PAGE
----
Maybe it’s because I’m a curator, but I do like it when you get a glimpse of how the things we now treasure were really used in the past, and that includes books.
I’ve recently been looking again at the short life of William Gooch, about whom I did a post last year. I’ll be speaking about him at the project’s next event at the Huntington, California, in January, so I’ve been re-reading the letters and journals from his time on the Daedalus. Among the snippets I’ve found are some comments about the published accounts of James Cook’s voyages, of which they clearly had a full set.
One mention comes in Gooch’s journal in December 1791, when the Daedalus was in Rio de Janeiro and he had set up a temporary observatory on an island in the harbour. Throughout their stay, the observatory and ship became sort-of visitor attractions for the residents of Rio. After one visit to the observatory on 9 December (when there was a misunderstanding with a telescope – but that’s another story), Gooch took the group over to the Daedalus . There, ‘after drinking Tea, Mr. Hergest amus’d them with the large Folio-plates belonging to the Quarto Edition of Cooks Voyages’, Gooch tells us. This is the sort of image they would have been looking at:
although I’ve also found a complete set of the quarto edition that was once owned by Jack Lord (Steve McGarrett in Hawaii Five-O).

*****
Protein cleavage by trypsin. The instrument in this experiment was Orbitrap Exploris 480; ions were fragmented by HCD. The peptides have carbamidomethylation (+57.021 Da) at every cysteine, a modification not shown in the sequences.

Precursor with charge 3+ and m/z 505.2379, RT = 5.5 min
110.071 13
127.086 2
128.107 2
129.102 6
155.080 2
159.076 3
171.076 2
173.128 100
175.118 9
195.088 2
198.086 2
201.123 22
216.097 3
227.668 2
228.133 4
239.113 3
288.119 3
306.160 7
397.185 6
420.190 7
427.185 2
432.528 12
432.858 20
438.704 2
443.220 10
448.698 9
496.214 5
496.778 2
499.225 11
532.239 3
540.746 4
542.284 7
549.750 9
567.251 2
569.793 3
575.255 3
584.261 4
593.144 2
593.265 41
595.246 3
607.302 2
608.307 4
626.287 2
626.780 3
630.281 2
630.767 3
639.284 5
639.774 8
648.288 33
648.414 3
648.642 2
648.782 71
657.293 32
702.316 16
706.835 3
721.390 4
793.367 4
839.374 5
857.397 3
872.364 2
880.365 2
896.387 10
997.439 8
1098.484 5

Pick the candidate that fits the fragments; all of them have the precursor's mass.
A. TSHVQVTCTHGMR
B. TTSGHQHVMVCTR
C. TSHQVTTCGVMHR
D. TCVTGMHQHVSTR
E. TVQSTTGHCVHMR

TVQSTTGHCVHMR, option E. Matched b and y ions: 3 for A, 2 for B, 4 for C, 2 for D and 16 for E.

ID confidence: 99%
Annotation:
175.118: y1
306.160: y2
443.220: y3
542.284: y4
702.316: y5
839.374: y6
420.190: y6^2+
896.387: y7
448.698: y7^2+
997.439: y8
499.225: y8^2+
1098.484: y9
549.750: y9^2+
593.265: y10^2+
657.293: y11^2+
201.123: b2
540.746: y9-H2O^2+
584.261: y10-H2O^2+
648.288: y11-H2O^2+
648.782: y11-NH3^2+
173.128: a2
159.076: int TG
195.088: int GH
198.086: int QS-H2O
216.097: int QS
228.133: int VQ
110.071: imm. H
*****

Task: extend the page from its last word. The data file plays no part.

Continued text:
A more serious use for voyage accounts, as navigational aids, crops up in a letter Gooch wrote home the following April. As the Daedalus arrived in the Marquesas Islands on 22 March, they used Cook’s description to locate a safe harbour. Gooch notes, however, that there was some doubt about what Cook had written:
We went past the Harbour (Port Madre de Dios) we were to anchor in, thinking it look’d too small from the Description in Cooks 1st Voyage; however we found no other, so return’d to this, but that there might be no risque in running in Mr. H[ergest] & I went first in a Boat to sound & examine it & found it to be the right.
In fact, Gooch made a slight mistake in his letter: Cook called at the Marquesas during the second voyage when in command of the Resolution. Cook’s description of Madre de Dios in A voyage towards the South Pole, and round the world (London, 1777) places the north and south points of the bay (which he named Resolution Bay) a mile apart, with the bay itself ‘three-quarters of a mile deep, and … from thirty-four to twelve fathoms’ water, with a clean sandy bottom’. It also has ‘two sandy coves, divided from each other by a rocky point’, although some of the other coves or bays nearby could be mistaken for this, Cook warns. This may be what concerned Gooch and the crew of the Daedalus as they approached in 1792 and made their cautious landing.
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